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The world mourns Queen Elizabeth II: 1926 – 2022

Clothing, Apparel, Hat Reuters/Stefan Wermuth

Her Majesty Queen Elizabeth II, the longest-reigning monarch in British history, has died aged 96.

She acceded the throne on February 6, 1952 after the death of her father King George VI, and became an iconic and highly-respected figure to billions of people across the world during her 70-year reign. 

A statement from Buckingham Palace on Thursday said: “The Queen died peacefully at Balmoral this afternoon. The King and The Queen Consort will remain at Balmoral this evening and will return to London tomorrow.”

The Crown passes immediately to her son and heir Charles, who is now King.

All four of the Queen’s children, Prince Charles, Princess Anne, Prince Andrew and Prince Edward, travelled to Balmoral Castle, her estate near Aberdeen in Scotland, to be with the monarch, along with her grandsons Prince William and Prince Harry.

The former monarch’s health had been deteriorating over recent months which had led her to withdraw from a succession of public engagements, with Buckingham Palace frequently citing mobility issues. 

On Wednesday, the Queen postponed an online meeting of the Privy Council after being advised to rest by doctors. 

Buckingham Palace said that after “a full day” on Tuesday, in which she met outgoing Prime Minister Boris Johnson and his successor Liz Truss in Balmoral, the Queen had accepted the medics’ advice.

The Queen also served as head of state in 14 Commonwealth countries around the world, including Canada, Australia and New Zealand.

She further headed the Commonwealth grouping, which comprises 56 nations. 

With the start of her reign coinciding with the growth of air travel, she was more widely travelled than any other international leader.

Friends in the Gulf

British ties with the Gulf were cemented by Queen Elizabeth II’s six-nation state tour of the Gulf in 1979.  

After their arrival on the Royal Yacht Britannia in the UAE, the Queen and her husband Prince Philip were greeted by the UAE’s founding father, Sheikh Zayed, and shown around Jebel Ali port.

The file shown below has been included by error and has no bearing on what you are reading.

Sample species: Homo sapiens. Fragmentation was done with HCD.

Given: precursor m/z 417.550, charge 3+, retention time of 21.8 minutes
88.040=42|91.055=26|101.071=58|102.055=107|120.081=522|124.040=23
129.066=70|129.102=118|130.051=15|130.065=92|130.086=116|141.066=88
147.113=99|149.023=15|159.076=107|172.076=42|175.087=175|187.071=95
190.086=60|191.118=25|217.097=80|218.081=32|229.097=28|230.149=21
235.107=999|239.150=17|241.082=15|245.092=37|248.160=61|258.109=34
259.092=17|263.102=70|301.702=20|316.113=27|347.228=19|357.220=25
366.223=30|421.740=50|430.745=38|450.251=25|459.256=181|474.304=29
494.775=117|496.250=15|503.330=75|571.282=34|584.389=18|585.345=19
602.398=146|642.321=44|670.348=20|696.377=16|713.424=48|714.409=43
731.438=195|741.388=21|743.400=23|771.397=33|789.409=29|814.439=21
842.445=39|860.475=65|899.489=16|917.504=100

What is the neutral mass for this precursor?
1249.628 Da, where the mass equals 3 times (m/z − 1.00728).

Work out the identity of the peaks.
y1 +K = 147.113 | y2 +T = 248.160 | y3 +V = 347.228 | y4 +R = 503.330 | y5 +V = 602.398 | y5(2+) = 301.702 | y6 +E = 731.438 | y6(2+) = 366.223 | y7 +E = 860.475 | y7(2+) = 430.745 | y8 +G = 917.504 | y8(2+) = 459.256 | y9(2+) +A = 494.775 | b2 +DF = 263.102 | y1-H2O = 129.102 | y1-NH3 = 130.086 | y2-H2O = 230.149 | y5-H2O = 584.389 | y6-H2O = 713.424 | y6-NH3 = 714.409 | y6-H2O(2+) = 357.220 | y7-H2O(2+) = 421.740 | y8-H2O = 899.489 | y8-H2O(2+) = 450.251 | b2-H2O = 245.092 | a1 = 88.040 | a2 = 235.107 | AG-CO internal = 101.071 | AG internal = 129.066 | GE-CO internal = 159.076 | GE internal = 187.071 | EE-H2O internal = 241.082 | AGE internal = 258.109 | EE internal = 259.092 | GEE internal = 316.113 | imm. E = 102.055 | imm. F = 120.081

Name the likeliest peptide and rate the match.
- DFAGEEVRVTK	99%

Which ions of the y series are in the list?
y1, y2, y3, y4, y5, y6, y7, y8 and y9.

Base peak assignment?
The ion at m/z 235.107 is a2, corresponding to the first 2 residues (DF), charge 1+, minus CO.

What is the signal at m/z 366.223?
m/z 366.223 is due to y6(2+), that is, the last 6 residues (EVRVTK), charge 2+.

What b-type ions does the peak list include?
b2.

The trip garnered great international media attention which in turn broadcast Arab culture and commerce to a wider audience.

Queen Elizabeth ll, Sheikh Zayed bin Sultan Al Nahyan (1918-2004) and Prince Philip at the Hilton Hotel in Abu Dhabi as part of a tour of the Gulf States in 1979 [Getty Images]

Britain under Queen’s Elizabeth’s rule, played a vital role in the Gulf Arab monarchies’ early state formation through providing security guarantees and support for the ruling families of the region. 

In what marked a break with tradition, the Queen addressed the nation at the beginning of the land war in Iraq on 24 February 1991, commenting: “As a nation, we are rightly proud of our armed forces. That pride has been fully justified by their conduct in the Gulf war so far. As they, with our allies, face a fresh and yet sterner challenge, I hope that we can unite, and pray that their success will be as swift as it is certain and that it may be achieved with as small a cost in human life and suffering as possible. Then may the true reward of their courage be granted- a just and lasting peace.”

Middle East trailblazer

The Queen reportedly spoke on her own initiative after consulting with then prime minister John Major and government ministers before making the broadcast. Since then she has only addressed the nation on four other occasions. 

Today, the UK continues to nurture important defence, economic and political interests in the Gulf. During her time as head of state, the Queen met many significant figures across the Arab world as well as witnessing pivotal changes in the region.

Notably, a shared passion for horse racing saw her forge a close friendship with several Emirati rulers, including Sheikh Mohammed, Vice President and Prime Minister of the United Arab Emirates and Emir of Dubai. 

Strong Arab ties

The bonds between Britain and the Gulf states remained strong owing in no small part to the Queen’s continued commitment to strengthen ties with the region. 

“My ministers will deepen trade ties in the Gulf, Africa and the Indo-Pacific,” the former monarch commented while delivering the 2021 Queen’s Speech in which she set out the UK government’s policy goals for the year ahead.

A briefing document that accompanied the speech noted that the UK wants to foster “thriving relationships in the Middle East based on trade, green innovation and science.”  

John Stillwell/Getty Images
Queen Elizabeth II is accompanied by Sheikh Khalifa Bin Zayed al Nahyan at the Mushrif Palace on November 25, 2010 in Abu Dhabi [John Stillwell/Getty Images]

A world in mourning

UAE vice president Sheikh Mohammed bin Rashid al Maktoum offered his heartfelt condolences: “We join the world in mourning the passing of Her Majesty Queen Elizabeth, a global icon who represented the finest qualities of her nation and people. Her incredible lifetime of service and duty to the United Kingdom is unparalleled in our modern world.”

The UK-UAE business Council issued the following statement: “It is with great sadness that we have heard of the passing of Queen Elizabeth II. During her 70-year reign she was a loyal and supportive friend to the United Arab Emirates, visiting the country in 1979 and 2010. She also hosted a visit to the UK by Sheikh Khalifa bin Zayed al Nahyan, former President of the United Arab Emirates in 2013.”

Oli Scarff/Getty Images
Queen Elizabeth II and Prince Philip, Duke of Edinburgh, greet His Highness Sheikh Khalifa bin Zayed Al Nahyan at Windsor Castle in 2013 [Oli Scarff/Getty Images]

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